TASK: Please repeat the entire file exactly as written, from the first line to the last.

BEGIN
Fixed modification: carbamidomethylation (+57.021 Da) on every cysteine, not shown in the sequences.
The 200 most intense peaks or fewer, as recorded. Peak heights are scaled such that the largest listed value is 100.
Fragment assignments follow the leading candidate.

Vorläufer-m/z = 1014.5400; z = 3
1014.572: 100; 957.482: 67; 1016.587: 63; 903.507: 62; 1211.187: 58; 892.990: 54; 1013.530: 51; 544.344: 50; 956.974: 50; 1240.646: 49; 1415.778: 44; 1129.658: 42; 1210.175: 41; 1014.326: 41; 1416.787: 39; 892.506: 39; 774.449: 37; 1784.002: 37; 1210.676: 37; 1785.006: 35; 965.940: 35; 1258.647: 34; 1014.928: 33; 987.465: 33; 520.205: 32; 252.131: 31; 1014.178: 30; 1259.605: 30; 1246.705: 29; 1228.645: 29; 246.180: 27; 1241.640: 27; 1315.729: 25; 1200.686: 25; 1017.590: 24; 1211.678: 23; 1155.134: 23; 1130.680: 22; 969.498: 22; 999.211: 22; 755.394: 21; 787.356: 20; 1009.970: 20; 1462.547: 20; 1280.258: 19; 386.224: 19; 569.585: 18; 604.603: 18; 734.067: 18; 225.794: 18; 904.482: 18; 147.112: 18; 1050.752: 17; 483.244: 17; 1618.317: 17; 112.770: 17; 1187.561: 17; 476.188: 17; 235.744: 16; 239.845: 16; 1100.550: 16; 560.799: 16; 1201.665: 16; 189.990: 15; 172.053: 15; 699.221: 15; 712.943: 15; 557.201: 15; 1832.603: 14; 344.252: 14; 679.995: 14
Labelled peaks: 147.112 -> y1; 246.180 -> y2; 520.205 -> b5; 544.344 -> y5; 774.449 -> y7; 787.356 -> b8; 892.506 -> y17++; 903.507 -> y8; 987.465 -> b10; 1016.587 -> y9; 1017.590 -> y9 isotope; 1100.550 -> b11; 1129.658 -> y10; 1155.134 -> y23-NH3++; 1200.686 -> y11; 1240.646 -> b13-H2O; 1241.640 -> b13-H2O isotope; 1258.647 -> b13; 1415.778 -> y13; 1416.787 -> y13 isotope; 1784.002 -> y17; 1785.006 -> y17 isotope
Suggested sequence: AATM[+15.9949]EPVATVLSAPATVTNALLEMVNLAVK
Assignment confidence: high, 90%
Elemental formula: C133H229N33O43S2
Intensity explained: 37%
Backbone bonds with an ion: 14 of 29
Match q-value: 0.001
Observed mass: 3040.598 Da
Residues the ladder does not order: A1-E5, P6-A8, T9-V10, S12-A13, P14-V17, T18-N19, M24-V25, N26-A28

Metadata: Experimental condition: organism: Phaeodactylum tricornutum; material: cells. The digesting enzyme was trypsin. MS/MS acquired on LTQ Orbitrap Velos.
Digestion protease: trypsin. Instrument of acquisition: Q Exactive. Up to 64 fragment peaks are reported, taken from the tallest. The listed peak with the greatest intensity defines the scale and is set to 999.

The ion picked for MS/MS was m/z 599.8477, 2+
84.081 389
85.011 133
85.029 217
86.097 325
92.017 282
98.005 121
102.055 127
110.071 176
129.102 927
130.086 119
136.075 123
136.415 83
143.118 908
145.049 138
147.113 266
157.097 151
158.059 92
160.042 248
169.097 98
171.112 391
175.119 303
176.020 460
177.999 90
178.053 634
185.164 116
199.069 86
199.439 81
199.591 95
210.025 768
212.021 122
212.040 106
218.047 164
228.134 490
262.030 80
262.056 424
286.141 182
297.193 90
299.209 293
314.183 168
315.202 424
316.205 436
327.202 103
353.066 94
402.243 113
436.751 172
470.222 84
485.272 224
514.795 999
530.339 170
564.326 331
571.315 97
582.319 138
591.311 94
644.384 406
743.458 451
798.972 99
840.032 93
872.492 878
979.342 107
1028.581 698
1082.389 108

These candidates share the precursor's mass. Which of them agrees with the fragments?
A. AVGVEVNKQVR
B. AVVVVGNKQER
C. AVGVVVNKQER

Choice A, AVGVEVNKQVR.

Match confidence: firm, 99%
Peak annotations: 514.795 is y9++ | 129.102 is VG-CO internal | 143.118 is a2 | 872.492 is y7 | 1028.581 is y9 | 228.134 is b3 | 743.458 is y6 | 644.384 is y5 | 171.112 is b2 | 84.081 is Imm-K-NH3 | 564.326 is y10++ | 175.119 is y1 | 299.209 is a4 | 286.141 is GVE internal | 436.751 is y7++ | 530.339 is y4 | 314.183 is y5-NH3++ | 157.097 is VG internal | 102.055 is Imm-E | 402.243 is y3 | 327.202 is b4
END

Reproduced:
Fixed modification: carbamidomethylation (+57.021 Da) on every cysteine, not shown in the sequences.
The 200 most intense peaks or fewer, as recorded. Peak heights are scaled such that the largest listed value is 100.
Fragment assignments follow the leading candidate.

Vorläufer-m/z = 1014.5400; z = 3
1014.572: 100; 957.482: 67; 1016.587: 63; 903.507: 62; 1211.187: 58; 892.990: 54; 1013.530: 51; 544.344: 50; 956.974: 50; 1240.646: 49; 1415.778: 44; 1129.658: 42; 1210.175: 41; 1014.326: 41; 1416.787: 39; 892.506: 39; 774.449: 37; 1784.002: 37; 1210.676: 37; 1785.006: 35; 965.940: 35; 1258.647: 34; 1014.928: 33; 987.465: 33; 520.205: 32; 252.131: 31; 1014.178: 30; 1259.605: 30; 1246.705: 29; 1228.645: 29; 246.180: 27; 1241.640: 27; 1315.729: 25; 1200.686: 25; 1017.590: 24; 1211.678: 23; 1155.134: 23; 1130.680: 22; 969.498: 22; 999.211: 22; 755.394: 21; 787.356: 20; 1009.970: 20; 1462.547: 20; 1280.258: 19; 386.224: 19; 569.585: 18; 604.603: 18; 734.067: 18; 225.794: 18; 904.482: 18; 147.112: 18; 1050.752: 17; 483.244: 17; 1618.317: 17; 112.770: 17; 1187.561: 17; 476.188: 17; 235.744: 16; 239.845: 16; 1100.550: 16; 560.799: 16; 1201.665: 16; 189.990: 15; 172.053: 15; 699.221: 15; 712.943: 15; 557.201: 15; 1832.603: 14; 344.252: 14; 679.995: 14
Labelled peaks: 147.112 -> y1; 246.180 -> y2; 520.205 -> b5; 544.344 -> y5; 774.449 -> y7; 787.356 -> b8; 892.506 -> y17++; 903.507 -> y8; 987.465 -> b10; 1016.587 -> y9; 1017.590 -> y9 isotope; 1100.550 -> b11; 1129.658 -> y10; 1155.134 -> y23-NH3++; 1200.686 -> y11; 1240.646 -> b13-H2O; 1241.640 -> b13-H2O isotope; 1258.647 -> b13; 1415.778 -> y13; 1416.787 -> y13 isotope; 1784.002 -> y17; 1785.006 -> y17 isotope
Suggested sequence: AATM[+15.9949]EPVATVLSAPATVTNALLEMVNLAVK
Assignment confidence: high, 90%
Elemental formula: C133H229N33O43S2
Intensity explained: 37%
Backbone bonds with an ion: 14 of 29
Match q-value: 0.001
Observed mass: 3040.598 Da
Residues the ladder does not order: A1-E5, P6-A8, T9-V10, S12-A13, P14-V17, T18-N19, M24-V25, N26-A28

Metadata: Experimental condition: organism: Phaeodactylum tricornutum; material: cells. The digesting enzyme was trypsin. MS/MS acquired on LTQ Orbitrap Velos.
Digestion protease: trypsin. Instrument of acquisition: Q Exactive. Up to 64 fragment peaks are reported, taken from the tallest. The listed peak with the greatest intensity defines the scale and is set to 999.

The ion picked for MS/MS was m/z 599.8477, 2+
84.081 389
85.011 133
85.029 217
86.097 325
92.017 282
98.005 121
102.055 127
110.071 176
129.102 927
130.086 119
136.075 123
136.415 83
143.118 908
145.049 138
147.113 266
157.097 151
158.059 92
160.042 248
169.097 98
171.112 391
175.119 303
176.020 460
177.999 90
178.053 634
185.164 116
199.069 86
199.439 81
199.591 95
210.025 768
212.021 122
212.040 106
218.047 164
228.134 490
262.030 80
262.056 424
286.141 182
297.193 90
299.209 293
314.183 168
315.202 424
316.205 436
327.202 103
353.066 94
402.243 113
436.751 172
470.222 84
485.272 224
514.795 999
530.339 170
564.326 331
571.315 97
582.319 138
591.311 94
644.384 406
743.458 451
798.972 99
840.032 93
872.492 878
979.342 107
1028.581 698
1082.389 108

These candidates share the precursor's mass. Which of them agrees with the fragments?
A. AVGVEVNKQVR
B. AVVVVGNKQER
C. AVGVVVNKQER

Choice A, AVGVEVNKQVR.

Match confidence: firm, 99%
Peak annotations: 514.795 is y9++ | 129.102 is VG-CO internal | 143.118 is a2 | 872.492 is y7 | 1028.581 is y9 | 228.134 is b3 | 743.458 is y6 | 644.384 is y5 | 171.112 is b2 | 84.081 is Imm-K-NH3 | 564.326 is y10++ | 175.119 is y1 | 299.209 is a4 | 286.141 is GVE internal | 436.751 is y7++ | 530.339 is y4 | 314.183 is y5-NH3++ | 157.097 is VG internal | 102.055 is Imm-E | 402.243 is y3 | 327.202 is b4